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A function is a piece of code that can be used later. Code means a description of what should be done. For example, a recipe that describes how to bake cookies is a function.

Functions can receive arguments - values which are associated with variables defined in the signature of a function. I.e.

function foo (x,y,z)

describes that a function is created that can take three arguments. The arguments are passed when the function is called:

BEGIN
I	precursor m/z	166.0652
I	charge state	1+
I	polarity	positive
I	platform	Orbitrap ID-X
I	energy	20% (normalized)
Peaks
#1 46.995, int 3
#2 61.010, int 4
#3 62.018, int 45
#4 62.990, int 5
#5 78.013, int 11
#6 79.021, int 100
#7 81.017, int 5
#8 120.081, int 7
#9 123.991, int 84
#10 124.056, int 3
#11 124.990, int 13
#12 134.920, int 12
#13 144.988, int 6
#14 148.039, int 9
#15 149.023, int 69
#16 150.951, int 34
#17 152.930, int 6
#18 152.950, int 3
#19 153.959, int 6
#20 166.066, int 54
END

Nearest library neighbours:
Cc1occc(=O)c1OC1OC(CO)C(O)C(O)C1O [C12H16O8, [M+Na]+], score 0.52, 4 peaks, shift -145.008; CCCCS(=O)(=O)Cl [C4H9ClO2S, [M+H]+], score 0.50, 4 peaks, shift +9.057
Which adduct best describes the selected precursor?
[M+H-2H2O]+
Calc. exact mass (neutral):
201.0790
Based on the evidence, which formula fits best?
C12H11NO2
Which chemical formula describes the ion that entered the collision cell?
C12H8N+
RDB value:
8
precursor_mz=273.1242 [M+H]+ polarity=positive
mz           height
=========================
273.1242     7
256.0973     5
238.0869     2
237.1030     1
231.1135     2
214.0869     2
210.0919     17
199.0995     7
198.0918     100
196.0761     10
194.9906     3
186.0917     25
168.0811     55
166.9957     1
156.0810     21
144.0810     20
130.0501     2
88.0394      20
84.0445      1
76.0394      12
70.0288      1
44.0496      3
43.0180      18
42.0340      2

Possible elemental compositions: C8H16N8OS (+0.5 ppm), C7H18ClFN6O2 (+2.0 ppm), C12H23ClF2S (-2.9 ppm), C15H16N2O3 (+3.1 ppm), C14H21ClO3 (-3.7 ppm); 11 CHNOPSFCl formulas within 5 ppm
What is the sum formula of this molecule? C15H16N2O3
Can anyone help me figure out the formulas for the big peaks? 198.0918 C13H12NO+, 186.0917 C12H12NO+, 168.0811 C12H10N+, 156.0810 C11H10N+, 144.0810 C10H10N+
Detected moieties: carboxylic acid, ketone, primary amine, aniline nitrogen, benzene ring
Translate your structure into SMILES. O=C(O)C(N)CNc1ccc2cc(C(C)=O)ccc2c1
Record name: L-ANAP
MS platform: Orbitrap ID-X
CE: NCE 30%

foo (1,2,3)

so the variables x,y and z in the function itself are now associated with the values 1,2 and 3 - just as the function call told.

Functions can return values that can either be used or thrown away by the caller. Unlike in most programming languages, Lua is not limited to return a single value - instead, you can return as many values as you like:

function foo (x,y,z)
  return z,y,x


This creates a function, stored in the global variable named "foo". It takes three arguments and returns them in reverse order. Thus, the output will be:


Functions can - of course - call other functions. It can even call itself, creating a recursion.